He had no history of heart problems. He walked his dog regularly and worked a physically demanding job as a construction worker, according to his doctors.
Then, in January 2019, he collapsed at a McDonald’s and died.
The likely culprit? Black licorice, according to the doctors who treated him and who this week published their findings about the unusual case in The New England Journal of Medicine.
The report said the man, an unidentified 54-year-old from Massachusetts, had consumed one to two large bags of black licorice a day for three weeks. That habit caused his potassium levels to drop precipitously, prompting a cardiac arrest, according to the study. He never regained consciousness after his collapse and died about 24 hours after he arrived at Massachusetts General Hospital.
“We almost didn’t believe it when we figured it out,” said Dr. Jacqueline B. Henson, who treated the man while she was a resident at the hospital. “We were all shocked and surprised.”
Aspiring doctors are taught in medical school that black licorice contains glycyrrhizic acid, a plant extract that is often used as a sweetener in candies and other foods and can lead to dangerously low potassium levels if it is consumed in high enough doses. But it is rare to see a case of someone dying as a result of ingesting too much of the candy, Dr. Henson said.
The man in Massachusetts had a poor diet and smoked a pack of cigarettes a day, according to his friends and family, his doctors said. But it was a switch from red to black licorice three weeks before his death that doctors said proved fatal.
Dr. Henson said she interviewed the man’s friends and family members, and doctors ran multiple laboratory tests that confirmed the man’s potassium levels were well below normal.
They studied his medical history, which included heroin use, though he had not used opiates for three years. There was no family history of cardiac disease or other conditions that would have led to low potassium levels, said Dr. Henson, who is now a fellow at Duke University School of Medicine in Durham, N.C.
“We had no other clear cause for why his potassium levels were so low,” she said.
The case “raises a public health issue that consuming large amounts of licorice can be hazardous to your health,” said Dr. Neel M. Butala, one of the authors of the study and a fellow at the interventional cardiology unit at Massachusetts General Hospital.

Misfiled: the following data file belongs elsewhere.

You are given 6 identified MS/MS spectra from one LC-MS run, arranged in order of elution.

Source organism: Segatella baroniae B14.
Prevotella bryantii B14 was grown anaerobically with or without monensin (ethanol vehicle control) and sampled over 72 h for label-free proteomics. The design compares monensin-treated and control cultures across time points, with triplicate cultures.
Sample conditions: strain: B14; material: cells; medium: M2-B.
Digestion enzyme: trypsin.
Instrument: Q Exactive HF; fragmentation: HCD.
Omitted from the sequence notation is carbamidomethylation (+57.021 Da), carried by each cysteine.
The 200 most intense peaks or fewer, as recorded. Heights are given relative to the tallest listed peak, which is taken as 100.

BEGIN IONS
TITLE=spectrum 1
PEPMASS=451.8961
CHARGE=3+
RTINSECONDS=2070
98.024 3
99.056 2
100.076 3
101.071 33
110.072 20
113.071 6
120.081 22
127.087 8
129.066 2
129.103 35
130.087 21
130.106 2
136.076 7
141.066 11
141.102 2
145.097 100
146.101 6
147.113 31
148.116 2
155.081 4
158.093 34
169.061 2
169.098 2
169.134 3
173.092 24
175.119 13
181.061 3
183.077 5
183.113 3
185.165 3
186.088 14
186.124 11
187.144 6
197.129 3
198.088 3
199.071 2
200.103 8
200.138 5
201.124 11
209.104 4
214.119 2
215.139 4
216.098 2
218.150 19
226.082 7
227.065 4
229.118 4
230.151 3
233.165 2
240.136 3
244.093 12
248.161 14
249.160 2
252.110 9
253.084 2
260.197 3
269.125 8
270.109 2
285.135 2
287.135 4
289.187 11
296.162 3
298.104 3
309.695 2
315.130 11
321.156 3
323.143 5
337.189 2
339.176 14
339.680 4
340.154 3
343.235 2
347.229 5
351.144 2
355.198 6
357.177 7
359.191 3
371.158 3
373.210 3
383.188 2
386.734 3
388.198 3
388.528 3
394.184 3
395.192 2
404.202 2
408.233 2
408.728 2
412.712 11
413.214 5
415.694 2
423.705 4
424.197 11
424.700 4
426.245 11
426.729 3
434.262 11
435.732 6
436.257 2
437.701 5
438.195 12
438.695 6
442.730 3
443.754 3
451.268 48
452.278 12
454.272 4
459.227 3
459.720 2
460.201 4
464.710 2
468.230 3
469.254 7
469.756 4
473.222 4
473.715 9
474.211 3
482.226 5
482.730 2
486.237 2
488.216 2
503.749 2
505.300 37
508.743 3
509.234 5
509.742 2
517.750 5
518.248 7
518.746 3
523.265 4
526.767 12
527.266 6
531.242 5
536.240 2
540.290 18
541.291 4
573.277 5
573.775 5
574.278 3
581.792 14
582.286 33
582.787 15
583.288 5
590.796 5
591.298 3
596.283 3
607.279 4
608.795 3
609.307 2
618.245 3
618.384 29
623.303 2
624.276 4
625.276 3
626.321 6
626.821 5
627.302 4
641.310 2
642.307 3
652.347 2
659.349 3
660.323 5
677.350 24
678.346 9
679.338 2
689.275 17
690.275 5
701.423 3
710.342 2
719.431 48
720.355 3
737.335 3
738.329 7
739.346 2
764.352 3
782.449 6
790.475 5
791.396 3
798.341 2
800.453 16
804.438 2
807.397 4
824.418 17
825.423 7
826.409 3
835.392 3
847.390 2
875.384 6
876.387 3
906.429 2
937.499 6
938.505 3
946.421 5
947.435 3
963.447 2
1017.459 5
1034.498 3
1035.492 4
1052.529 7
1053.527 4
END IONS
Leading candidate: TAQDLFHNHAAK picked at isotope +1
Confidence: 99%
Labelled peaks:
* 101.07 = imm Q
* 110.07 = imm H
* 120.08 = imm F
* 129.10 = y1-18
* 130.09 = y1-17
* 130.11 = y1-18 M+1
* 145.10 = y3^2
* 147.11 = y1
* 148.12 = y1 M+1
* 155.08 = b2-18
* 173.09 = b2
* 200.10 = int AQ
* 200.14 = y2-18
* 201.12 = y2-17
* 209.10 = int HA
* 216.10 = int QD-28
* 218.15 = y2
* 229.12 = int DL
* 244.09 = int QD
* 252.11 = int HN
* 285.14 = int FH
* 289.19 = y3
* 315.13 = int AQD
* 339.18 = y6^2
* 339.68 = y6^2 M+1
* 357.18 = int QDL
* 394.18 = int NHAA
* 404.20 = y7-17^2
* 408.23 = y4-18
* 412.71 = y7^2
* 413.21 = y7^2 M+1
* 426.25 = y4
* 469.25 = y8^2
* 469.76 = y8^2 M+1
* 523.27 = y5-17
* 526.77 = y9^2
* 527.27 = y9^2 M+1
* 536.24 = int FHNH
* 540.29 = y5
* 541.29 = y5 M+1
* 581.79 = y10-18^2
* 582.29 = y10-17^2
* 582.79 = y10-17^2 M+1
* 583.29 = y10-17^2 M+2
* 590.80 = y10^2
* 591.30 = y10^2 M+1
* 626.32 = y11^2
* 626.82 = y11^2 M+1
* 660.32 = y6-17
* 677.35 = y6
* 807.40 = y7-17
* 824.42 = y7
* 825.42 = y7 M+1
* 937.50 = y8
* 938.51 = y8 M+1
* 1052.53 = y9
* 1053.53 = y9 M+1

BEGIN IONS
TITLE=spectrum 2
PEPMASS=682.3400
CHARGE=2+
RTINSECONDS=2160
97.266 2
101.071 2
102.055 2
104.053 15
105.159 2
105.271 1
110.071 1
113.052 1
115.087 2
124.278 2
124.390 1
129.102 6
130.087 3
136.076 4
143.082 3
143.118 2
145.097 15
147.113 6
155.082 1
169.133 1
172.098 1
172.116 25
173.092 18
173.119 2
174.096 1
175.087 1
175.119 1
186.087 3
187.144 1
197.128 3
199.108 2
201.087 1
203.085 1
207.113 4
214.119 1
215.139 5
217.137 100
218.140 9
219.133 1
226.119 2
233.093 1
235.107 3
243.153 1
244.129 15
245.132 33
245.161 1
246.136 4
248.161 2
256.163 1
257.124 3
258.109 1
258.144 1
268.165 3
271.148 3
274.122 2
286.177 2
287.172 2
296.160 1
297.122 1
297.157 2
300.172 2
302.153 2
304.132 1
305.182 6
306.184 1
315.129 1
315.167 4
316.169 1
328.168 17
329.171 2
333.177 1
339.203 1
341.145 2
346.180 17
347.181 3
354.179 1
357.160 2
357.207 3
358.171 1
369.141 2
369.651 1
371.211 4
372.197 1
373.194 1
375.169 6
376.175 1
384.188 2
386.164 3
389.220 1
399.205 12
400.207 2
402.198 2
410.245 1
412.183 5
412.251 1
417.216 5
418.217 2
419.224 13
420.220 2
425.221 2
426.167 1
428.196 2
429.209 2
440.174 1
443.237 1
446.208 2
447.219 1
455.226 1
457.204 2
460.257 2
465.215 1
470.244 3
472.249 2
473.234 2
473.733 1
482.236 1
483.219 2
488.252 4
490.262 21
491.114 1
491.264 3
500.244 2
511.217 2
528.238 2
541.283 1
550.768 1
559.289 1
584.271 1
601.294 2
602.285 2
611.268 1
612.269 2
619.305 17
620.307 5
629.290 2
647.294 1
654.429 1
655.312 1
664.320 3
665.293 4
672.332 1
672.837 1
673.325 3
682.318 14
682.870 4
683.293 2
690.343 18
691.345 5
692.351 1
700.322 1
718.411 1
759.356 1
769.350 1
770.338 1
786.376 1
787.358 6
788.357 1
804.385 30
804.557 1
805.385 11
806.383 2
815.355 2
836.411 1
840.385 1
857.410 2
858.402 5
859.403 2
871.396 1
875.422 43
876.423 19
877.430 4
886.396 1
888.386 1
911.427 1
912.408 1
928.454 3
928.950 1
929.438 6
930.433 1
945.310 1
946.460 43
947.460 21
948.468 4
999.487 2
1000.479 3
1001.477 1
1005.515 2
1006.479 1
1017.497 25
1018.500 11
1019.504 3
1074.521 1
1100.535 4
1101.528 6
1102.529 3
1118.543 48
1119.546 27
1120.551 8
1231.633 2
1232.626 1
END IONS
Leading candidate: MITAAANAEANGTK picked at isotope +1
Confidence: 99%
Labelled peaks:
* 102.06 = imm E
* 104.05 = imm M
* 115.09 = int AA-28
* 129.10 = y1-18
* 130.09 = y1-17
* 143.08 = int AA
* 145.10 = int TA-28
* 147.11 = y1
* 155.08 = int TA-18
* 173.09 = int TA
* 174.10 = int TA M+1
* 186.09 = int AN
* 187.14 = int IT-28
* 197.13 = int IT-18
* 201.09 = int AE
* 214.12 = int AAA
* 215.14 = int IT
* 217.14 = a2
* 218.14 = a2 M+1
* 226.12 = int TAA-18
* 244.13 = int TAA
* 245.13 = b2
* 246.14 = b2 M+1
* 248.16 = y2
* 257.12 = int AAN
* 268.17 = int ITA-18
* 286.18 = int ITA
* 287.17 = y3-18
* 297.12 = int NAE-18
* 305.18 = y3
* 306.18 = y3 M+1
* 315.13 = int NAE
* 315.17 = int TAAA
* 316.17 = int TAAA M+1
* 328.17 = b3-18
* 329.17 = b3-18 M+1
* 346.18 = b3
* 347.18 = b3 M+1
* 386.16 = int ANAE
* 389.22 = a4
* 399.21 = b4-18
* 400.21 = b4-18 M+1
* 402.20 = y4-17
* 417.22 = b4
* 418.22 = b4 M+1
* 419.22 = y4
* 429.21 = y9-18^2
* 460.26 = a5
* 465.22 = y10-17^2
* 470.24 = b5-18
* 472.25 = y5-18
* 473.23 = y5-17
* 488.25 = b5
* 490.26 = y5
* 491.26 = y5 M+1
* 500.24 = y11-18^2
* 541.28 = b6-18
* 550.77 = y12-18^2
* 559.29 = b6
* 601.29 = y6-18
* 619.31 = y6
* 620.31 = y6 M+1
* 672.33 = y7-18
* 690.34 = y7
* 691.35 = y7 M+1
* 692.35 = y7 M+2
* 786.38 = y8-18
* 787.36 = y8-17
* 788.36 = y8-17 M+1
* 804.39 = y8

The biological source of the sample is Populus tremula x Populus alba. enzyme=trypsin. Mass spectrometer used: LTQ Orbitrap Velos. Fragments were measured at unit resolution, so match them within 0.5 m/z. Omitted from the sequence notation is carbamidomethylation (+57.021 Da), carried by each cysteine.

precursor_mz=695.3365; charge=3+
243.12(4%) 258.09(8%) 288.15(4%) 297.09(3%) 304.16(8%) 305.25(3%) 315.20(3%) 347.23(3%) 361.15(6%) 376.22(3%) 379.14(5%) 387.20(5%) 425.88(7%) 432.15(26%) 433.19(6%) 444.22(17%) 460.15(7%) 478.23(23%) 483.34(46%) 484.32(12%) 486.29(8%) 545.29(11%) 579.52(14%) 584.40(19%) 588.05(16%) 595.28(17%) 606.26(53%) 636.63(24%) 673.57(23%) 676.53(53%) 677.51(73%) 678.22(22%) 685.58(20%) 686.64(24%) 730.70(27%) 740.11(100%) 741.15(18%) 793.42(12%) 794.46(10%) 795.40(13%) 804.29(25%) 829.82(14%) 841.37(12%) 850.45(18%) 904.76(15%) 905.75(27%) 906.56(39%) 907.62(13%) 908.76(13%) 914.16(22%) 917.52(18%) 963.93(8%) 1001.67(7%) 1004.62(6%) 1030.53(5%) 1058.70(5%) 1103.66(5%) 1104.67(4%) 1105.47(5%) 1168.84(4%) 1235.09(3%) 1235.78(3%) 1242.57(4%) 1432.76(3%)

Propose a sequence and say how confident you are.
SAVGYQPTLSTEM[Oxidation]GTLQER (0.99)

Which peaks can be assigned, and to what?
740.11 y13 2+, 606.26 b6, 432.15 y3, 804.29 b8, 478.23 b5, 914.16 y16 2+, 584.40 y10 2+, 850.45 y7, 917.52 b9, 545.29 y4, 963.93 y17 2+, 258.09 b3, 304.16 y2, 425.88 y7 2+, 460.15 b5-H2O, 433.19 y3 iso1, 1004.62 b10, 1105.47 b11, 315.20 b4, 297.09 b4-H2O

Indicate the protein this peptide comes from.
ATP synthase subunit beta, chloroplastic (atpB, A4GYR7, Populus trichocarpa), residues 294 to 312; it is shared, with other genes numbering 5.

Dr. Butala said consumers needed to be informed by candy and other food manufacturers about the levels of glycyrrhizic acid in their products.
He also reported the case to the Food and Drug Administration.
In a statement, the F.D.A. declined to comment specifically on the report, citing its policy not to discuss individual cases.
“The F.D.A. is committed to protecting public health and ensuring the safety of our nation’s food supply,” the agency said in an email. “We are aware that the naturally occurring compound found in black licorice can have adverse health effects.”
The F.D.A. warns people who are 40 or older that eating two ounces of black licorice a day for at least two weeks can cause “heart rhythm or arrhythmia.”
The agency warns consumers on its website about the dangers of an overdose from black licorice. The compound glycyrrhizin, which is derived from licorice root, can cause potassium levels in the body to fall and lead to abnormal heart rhythms, high blood pressure, edema, lethargy and congestive heart failure, according to the agency’s warning.
The findings by the doctors were carefully researched and should serve as a public health warning, said Dr. Keith C. Ferdinand, a cardiologist at Tulane University School of Medicine, who was not involved in the case and read the article in The New England Journal of Medicine.
While it appeared to be “a very unusual case,” it should serve as a warning to the public “to be aware that any substance that’s taken into the body, especially taken in excess, can have true physiological effects,” said Dr. Ferdinand, who is also the Gerald S. Berenson Endowed Chair in Preventive Cardiology.
“It is always hard to find a cause and effect when a person has a sudden catastrophic event,” he said.
But the factors in the case — the low potassium, the patient’s heart arrhythmia, the fact that he had been doing well until his collapse — signal that the licorice “was probably the source” of his ultimately fatal condition, Dr. Ferdinand said.
Other studies have raised the alarm about ingesting too much licorice. In 2012, doctors from Mercy Hospital and Medical Center in Chicago published a study titled “Licorice Abuse: Time to Send a Warning Message.” It advised doctors to warn patients about ingesting too much licorice and called on the F.D.A. to regulate the use of it.
“The daily consumption of licorice is never justified because its benefits are minor compared to the adverse outcomes of chronic consumption,” the study said. It noted the case of a 35-year-old Egyptian man with no underlying health problems who temporarily lost control of his motor functions after he drank a liter of licorice-flavored water during Ramadan.
“There are numerous licorice-containing products that are readily available in our everyday use and can be unintentionally consumed by the public in liberal amounts, putting them at risk of complications,” it noted.
Dr. Henson said people who like to eat the occasional piece of licorice should not be alarmed by the case in Massachusetts.
Black licorice is not a poison, she said.
“It’s fine taken in sort of small amounts, infrequently,” Dr. Henson said. “But when taken on a regular basis, it can lead to these issues.”